Quiffs and collars,fops or fighters?
It’s 50 years since Edwardian jackets,drainpipe trousers and DA hairstyles suddenly appeared on Englands city streets.PETER RHODES recalls the rise of the Teddy Boys.
Look around at the old blokes in a pub or the pensioners in the post – office queue.What were they doing 50 add years ago?
It’s a fair bet that some of them were pulling on stylish Edwardian coats and drainpipe trousers for a night – maybe a fight- in town.
Half a century ago the Teddy Boy emerged in England.But with hindsight,do we remember them fondly,or think of the dark side?
While everyone remembers the flashy clothes and the rock-and-roll dance sessions,Teddy Boys were also implicated in the first racial attacks and full race riots seen in Britain.
The BBC recorded the 50th anniversary at the weekend in Ready Teddy (Radio 4) Ray Gosling,who claims to be one of Britains first Teddy Boys,took a nostalgic trip to his home town of Northampton.
He met the barber who gave him his first quiff.He recalls how the Teds marked the gradual end of the austere world of postwar rationing.But Gosling is big enough to except that these working-class dandies were no angels.
Teds and trouble seemed to go together.In Febuary 1957 a group of Teddy Boys posed peacefully for the Express & Star,prompting the newspaper to comment ” Not everyone who wears Edwardian clothes is a delinquent.
Yet before long the trail of street fights,wrecked cinemas,jukeboxes and milk bars horrified Middle England.
In 1958,the infamous Notting Hill race riots kicked off with attacks on black people by Teddy Boys associated with the fascist British Union.
The Express & Star reported on April 6,1959 that 30 Teddy Boys had attacked a group of black men outside the Pavilion dance hall in High Street,Blackheath.The incident was described as the town’s “first racial street fight”.
In 1961 hundreds of recruits from RAF Cosford marched to a dance hall in Albrighton after Teds beat up two of their comrades.Local police defused the situation by promptly arresting the teds.
The Teddy Boy phenomenon first hit the headlines in London in March 1954 in a court case in Dartford.Someone had pulled the communication cord on a late-train.The police arrived and arrested a gang dressed in Edwardian suits.
A magistrate sneered at the Teds clothes:” They are ridiculous in the eyes of ordinary people.They are flashy,cheap and nasty and stamp the wer#arer as a particulary undesirable type”.
But the Teddy Boy myth was born.In August 1954 the first “Best dressed Ted” contest was held on Canvey Island.
The ‘Ted’ fashion had curious origins. After the Second World War,some gays in London began wearing long Edwardian jackets with velvet collars.The trend was taken up by young upper-class officers in the Guards to reflect a longing for the lost grandeur of Edwardian England.
The style quickly moved downmarket into working-class London and then to the provinces.Hairstyles changed overnight.Out went the traditional short back and sides.In came the Brylcreemed quiff with the hair cut into a DA (ducks a***) at the back.
The Ted style may have started in tribute to Edwardian England but the Teds qutckly adapted their look to the Wild West,as seen in a host of post-war movies.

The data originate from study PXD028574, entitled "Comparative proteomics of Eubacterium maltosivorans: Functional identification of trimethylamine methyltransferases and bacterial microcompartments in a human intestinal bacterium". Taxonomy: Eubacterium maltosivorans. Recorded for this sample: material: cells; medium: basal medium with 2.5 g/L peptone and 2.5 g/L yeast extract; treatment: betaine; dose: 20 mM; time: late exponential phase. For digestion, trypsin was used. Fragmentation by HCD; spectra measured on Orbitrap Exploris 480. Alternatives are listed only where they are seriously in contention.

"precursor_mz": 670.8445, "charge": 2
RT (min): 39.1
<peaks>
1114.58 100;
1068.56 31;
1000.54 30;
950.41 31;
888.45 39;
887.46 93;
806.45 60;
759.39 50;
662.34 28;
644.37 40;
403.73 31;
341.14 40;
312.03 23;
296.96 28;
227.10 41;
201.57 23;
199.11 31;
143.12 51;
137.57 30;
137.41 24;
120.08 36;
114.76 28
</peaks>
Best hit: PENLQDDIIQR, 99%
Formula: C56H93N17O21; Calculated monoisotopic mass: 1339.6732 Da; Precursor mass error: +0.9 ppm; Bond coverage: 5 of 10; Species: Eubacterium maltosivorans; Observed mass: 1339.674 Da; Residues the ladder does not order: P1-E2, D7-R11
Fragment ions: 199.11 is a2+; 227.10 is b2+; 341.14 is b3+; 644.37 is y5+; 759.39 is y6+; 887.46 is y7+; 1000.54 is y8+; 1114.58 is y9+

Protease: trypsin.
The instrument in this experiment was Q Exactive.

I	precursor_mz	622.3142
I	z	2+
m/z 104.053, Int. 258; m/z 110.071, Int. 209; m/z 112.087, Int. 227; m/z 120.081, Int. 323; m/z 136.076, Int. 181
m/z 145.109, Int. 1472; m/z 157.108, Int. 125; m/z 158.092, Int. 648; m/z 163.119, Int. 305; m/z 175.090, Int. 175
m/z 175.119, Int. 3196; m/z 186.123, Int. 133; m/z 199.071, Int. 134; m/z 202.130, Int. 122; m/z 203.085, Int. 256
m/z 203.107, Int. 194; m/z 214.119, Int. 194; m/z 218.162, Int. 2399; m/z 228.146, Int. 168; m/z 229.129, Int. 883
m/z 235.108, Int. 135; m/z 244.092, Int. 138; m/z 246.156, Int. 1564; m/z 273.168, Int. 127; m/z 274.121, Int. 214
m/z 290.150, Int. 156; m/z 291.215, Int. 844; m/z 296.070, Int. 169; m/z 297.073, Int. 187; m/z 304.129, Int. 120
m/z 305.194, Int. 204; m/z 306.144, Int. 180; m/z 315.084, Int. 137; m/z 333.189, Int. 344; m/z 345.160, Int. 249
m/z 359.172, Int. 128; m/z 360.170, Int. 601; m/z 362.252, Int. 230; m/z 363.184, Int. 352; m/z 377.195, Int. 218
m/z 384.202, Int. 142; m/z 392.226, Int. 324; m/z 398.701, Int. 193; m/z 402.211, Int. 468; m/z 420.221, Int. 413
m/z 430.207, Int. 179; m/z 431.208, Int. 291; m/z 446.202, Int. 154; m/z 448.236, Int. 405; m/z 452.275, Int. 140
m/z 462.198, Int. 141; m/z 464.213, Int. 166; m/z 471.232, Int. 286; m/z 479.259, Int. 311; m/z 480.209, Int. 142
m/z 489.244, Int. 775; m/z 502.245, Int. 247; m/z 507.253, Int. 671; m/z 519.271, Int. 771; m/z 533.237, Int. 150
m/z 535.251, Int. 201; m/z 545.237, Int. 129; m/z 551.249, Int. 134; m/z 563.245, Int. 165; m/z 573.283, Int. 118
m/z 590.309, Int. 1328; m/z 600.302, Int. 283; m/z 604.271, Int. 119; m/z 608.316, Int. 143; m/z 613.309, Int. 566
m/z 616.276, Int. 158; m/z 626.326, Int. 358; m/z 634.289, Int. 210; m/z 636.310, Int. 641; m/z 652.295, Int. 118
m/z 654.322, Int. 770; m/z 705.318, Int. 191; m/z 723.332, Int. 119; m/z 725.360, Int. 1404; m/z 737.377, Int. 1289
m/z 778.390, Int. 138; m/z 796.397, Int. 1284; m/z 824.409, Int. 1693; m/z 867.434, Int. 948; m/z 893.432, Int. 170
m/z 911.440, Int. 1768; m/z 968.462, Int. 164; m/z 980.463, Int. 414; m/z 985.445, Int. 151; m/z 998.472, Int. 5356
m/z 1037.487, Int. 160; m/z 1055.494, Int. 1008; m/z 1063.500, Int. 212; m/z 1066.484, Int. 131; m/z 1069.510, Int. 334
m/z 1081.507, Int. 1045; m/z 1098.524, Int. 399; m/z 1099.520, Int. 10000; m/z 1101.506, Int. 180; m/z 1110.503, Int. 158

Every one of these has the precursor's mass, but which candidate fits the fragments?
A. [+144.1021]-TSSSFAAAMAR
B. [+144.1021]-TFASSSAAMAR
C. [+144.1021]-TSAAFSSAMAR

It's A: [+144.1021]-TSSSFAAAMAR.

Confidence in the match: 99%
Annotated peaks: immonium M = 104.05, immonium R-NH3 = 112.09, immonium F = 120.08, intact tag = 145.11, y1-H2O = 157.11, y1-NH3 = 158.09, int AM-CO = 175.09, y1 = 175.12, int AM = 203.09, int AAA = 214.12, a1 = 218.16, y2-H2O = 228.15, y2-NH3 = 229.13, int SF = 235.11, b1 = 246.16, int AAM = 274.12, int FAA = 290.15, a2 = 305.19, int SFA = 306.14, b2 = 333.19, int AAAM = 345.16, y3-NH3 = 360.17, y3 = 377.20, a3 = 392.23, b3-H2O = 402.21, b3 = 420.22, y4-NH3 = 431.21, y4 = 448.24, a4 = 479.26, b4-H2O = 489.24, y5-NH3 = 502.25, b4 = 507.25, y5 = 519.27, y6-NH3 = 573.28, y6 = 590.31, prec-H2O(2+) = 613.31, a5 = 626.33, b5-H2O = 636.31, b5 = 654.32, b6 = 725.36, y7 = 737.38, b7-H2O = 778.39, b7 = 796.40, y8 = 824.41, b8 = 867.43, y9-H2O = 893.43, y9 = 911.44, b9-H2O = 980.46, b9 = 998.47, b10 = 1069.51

Narrow ties gave way to bootlace ties,held together,Texa-style,with crossbones or dollar sign medallion.Teddy girls wore tight-waisted skirts over massive net petticoats,topped off with beehive hairdos.
But if the Teds looked smart on the outside,those cavernous frock coat pockets might have contained anything from a flickkife to a bicycle chain.
For thousands of lads,being a Ted Boy was a rite of passage for the years between adolescence and National Service and whatever fate held in store in Cyprus,Malaya or Suez.
They may have been the terror of the milk bars and dance halls but once inside an army camp,the hardest Ted was broken by ferocious NCOs.Quiffs that took years to produce fell in a matter of seconds to the base barbers clippers.The process reduced many teds to tears.
By the mid-1960s the last Teddy Boys completed National Service came home to find the world had changed utterly.Mods and Rockers were scrapping on the seafront at Clacton and the Teddy Boys passed into history.
Around 1950, a couple of London tailors produced a suit which was based on an old Edwardian fashion. The jacket was long with narrow lapels and waisted. It was worn with fairly narrow trousers. Suggested additions were steel toe capped shoes and fancy waistcoat. This suit was aimed at the “wealthy young man about town” (Rogers 1982). However, the story goes, the suit was purchased by a few working class lads from the East End of London with their “spare” cash. The purchase of this suit was, according to Jefferson (1976 pp85), “an attempt to gain status (since the clothes chosen were originally worn by upper class dandies)” . This I would agree with and add that a “gang” which the working class purchasers more than likely belonged to , found a means of expressing themselves and their territory through it. Youth gangs were not just emerging at that time but were fairly commonplace before. The adoption of an Edwardian style suit was the first use of a clothing symbol to give a feeling of status; not just because they lacked it in society in general but also because the initial gang wanted status over other gangs. Further modifications to the original suit were the wearing of drainpipe trousers, crepe sole shoes, bootlace tie and DA (duck’s arse) haircut. As far as I can gather from older informants, some of the adaptations were used also as an attempt by gangs to distinguish themselves from others when the basic style became popular.
Teddy Boy (also known as Ted) is a British subculture typified by young men wearing clothes that were partly inspired by the styles worn by daddies in the Edwardian period styles which Savile Row tailors had attempted to re-introduce in Britain after World War II!!.The subculture started in London in the 1950s, and rapidly spread across the UK, soon becoming strongly associated with American rock n roll. Originally known as Cosh Boys, the name Teddy Boy was coined when a 1953 Daily Express newspaper headline shortened Edwardian to Teddy.